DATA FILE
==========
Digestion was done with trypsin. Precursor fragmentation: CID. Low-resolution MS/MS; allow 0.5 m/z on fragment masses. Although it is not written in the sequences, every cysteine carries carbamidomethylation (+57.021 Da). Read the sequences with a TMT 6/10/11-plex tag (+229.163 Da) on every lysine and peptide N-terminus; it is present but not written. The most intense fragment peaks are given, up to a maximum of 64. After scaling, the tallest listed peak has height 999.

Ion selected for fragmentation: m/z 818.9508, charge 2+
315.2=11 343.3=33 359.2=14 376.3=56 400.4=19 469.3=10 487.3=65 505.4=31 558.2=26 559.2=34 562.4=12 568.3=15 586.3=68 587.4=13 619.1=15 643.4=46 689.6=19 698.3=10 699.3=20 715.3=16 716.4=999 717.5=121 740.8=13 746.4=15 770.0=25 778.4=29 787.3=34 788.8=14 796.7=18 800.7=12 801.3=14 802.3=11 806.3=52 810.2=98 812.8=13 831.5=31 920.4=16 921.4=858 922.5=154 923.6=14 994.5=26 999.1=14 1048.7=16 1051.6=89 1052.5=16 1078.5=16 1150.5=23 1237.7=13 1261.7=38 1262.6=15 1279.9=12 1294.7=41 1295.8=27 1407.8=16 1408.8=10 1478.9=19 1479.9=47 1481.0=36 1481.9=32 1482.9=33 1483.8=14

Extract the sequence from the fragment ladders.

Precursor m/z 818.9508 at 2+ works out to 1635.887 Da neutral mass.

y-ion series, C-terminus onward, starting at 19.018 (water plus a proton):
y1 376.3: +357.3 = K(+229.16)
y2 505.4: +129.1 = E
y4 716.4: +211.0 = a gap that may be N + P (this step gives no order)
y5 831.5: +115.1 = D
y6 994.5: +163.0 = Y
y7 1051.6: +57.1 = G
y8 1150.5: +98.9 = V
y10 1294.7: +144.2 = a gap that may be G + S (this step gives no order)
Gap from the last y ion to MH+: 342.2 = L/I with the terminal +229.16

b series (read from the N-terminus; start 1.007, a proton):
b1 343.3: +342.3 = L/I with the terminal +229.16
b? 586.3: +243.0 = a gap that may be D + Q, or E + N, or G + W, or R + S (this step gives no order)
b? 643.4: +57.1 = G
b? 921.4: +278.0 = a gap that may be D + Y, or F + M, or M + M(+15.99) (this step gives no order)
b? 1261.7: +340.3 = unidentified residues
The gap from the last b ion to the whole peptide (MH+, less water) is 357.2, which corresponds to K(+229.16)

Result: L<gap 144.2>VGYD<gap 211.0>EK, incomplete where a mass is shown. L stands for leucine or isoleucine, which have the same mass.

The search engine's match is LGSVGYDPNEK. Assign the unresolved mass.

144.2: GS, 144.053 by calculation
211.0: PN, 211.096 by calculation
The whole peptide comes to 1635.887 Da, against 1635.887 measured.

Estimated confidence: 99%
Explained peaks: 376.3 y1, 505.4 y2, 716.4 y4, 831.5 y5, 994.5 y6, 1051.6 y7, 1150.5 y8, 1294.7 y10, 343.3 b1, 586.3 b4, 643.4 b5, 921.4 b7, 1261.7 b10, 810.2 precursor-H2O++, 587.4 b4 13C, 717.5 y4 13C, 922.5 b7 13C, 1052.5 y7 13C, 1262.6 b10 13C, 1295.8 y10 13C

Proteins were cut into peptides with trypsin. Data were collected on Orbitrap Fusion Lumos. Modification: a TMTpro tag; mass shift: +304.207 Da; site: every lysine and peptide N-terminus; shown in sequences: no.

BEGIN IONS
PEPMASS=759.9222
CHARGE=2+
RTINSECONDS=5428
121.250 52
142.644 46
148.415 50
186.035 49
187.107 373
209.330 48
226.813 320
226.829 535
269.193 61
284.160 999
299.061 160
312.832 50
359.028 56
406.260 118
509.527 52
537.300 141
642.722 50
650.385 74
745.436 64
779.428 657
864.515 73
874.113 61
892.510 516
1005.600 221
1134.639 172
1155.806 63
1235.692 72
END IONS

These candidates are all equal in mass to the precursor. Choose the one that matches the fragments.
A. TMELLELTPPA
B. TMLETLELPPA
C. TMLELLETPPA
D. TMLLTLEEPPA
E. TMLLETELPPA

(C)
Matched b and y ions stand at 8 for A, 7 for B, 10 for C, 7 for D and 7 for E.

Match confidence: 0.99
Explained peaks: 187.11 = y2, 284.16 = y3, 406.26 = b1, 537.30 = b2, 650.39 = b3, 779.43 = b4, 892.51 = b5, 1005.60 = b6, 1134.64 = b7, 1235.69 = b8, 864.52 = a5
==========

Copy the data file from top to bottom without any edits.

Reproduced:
Digestion was done with trypsin. Precursor fragmentation: CID. Low-resolution MS/MS; allow 0.5 m/z on fragment masses. Although it is not written in the sequences, every cysteine carries carbamidomethylation (+57.021 Da). Read the sequences with a TMT 6/10/11-plex tag (+229.163 Da) on every lysine and peptide N-terminus; it is present but not written. The most intense fragment peaks are given, up to a maximum of 64. After scaling, the tallest listed peak has height 999.

Ion selected for fragmentation: m/z 818.9508, charge 2+
315.2=11 343.3=33 359.2=14 376.3=56 400.4=19 469.3=10 487.3=65 505.4=31 558.2=26 559.2=34 562.4=12 568.3=15 586.3=68 587.4=13 619.1=15 643.4=46 689.6=19 698.3=10 699.3=20 715.3=16 716.4=999 717.5=121 740.8=13 746.4=15 770.0=25 778.4=29 787.3=34 788.8=14 796.7=18 800.7=12 801.3=14 802.3=11 806.3=52 810.2=98 812.8=13 831.5=31 920.4=16 921.4=858 922.5=154 923.6=14 994.5=26 999.1=14 1048.7=16 1051.6=89 1052.5=16 1078.5=16 1150.5=23 1237.7=13 1261.7=38 1262.6=15 1279.9=12 1294.7=41 1295.8=27 1407.8=16 1408.8=10 1478.9=19 1479.9=47 1481.0=36 1481.9=32 1482.9=33 1483.8=14

Extract the sequence from the fragment ladders.

Precursor m/z 818.9508 at 2+ works out to 1635.887 Da neutral mass.

y-ion series, C-terminus onward, starting at 19.018 (water plus a proton):
y1 376.3: +357.3 = K(+229.16)
y2 505.4: +129.1 = E
y4 716.4: +211.0 = a gap that may be N + P (this step gives no order)
y5 831.5: +115.1 = D
y6 994.5: +163.0 = Y
y7 1051.6: +57.1 = G
y8 1150.5: +98.9 = V
y10 1294.7: +144.2 = a gap that may be G + S (this step gives no order)
Gap from the last y ion to MH+: 342.2 = L/I with the terminal +229.16

b series (read from the N-terminus; start 1.007, a proton):
b1 343.3: +342.3 = L/I with the terminal +229.16
b? 586.3: +243.0 = a gap that may be D + Q, or E + N, or G + W, or R + S (this step gives no order)
b? 643.4: +57.1 = G
b? 921.4: +278.0 = a gap that may be D + Y, or F + M, or M + M(+15.99) (this step gives no order)
b? 1261.7: +340.3 = unidentified residues
The gap from the last b ion to the whole peptide (MH+, less water) is 357.2, which corresponds to K(+229.16)

Result: L<gap 144.2>VGYD<gap 211.0>EK, incomplete where a mass is shown. L stands for leucine or isoleucine, which have the same mass.

The search engine's match is LGSVGYDPNEK. Assign the unresolved mass.

144.2: GS, 144.053 by calculation
211.0: PN, 211.096 by calculation
The whole peptide comes to 1635.887 Da, against 1635.887 measured.

Estimated confidence: 99%
Explained peaks: 376.3 y1, 505.4 y2, 716.4 y4, 831.5 y5, 994.5 y6, 1051.6 y7, 1150.5 y8, 1294.7 y10, 343.3 b1, 586.3 b4, 643.4 b5, 921.4 b7, 1261.7 b10, 810.2 precursor-H2O++, 587.4 b4 13C, 717.5 y4 13C, 922.5 b7 13C, 1052.5 y7 13C, 1262.6 b10 13C, 1295.8 y10 13C

Proteins were cut into peptides with trypsin. Data were collected on Orbitrap Fusion Lumos. Modification: a TMTpro tag; mass shift: +304.207 Da; site: every lysine and peptide N-terminus; shown in sequences: no.

BEGIN IONS
PEPMASS=759.9222
CHARGE=2+
RTINSECONDS=5428
121.250 52
142.644 46
148.415 50
186.035 49
187.107 373
209.330 48
226.813 320
226.829 535
269.193 61
284.160 999
299.061 160
312.832 50
359.028 56
406.260 118
509.527 52
537.300 141
642.722 50
650.385 74
745.436 64
779.428 657
864.515 73
874.113 61
892.510 516
1005.600 221
1134.639 172
1155.806 63
1235.692 72
END IONS

These candidates are all equal in mass to the precursor. Choose the one that matches the fragments.
A. TMELLELTPPA
B. TMLETLELPPA
C. TMLELLETPPA
D. TMLLTLEEPPA
E. TMLLETELPPA

(C)
Matched b and y ions stand at 8 for A, 7 for B, 10 for C, 7 for D and 7 for E.

Match confidence: 0.99
Explained peaks: 187.11 = y2, 284.16 = y3, 406.26 = b1, 537.30 = b2, 650.39 = b3, 779.43 = b4, 892.51 = b5, 1005.60 = b6, 1134.64 = b7, 1235.69 = b8, 864.52 = a5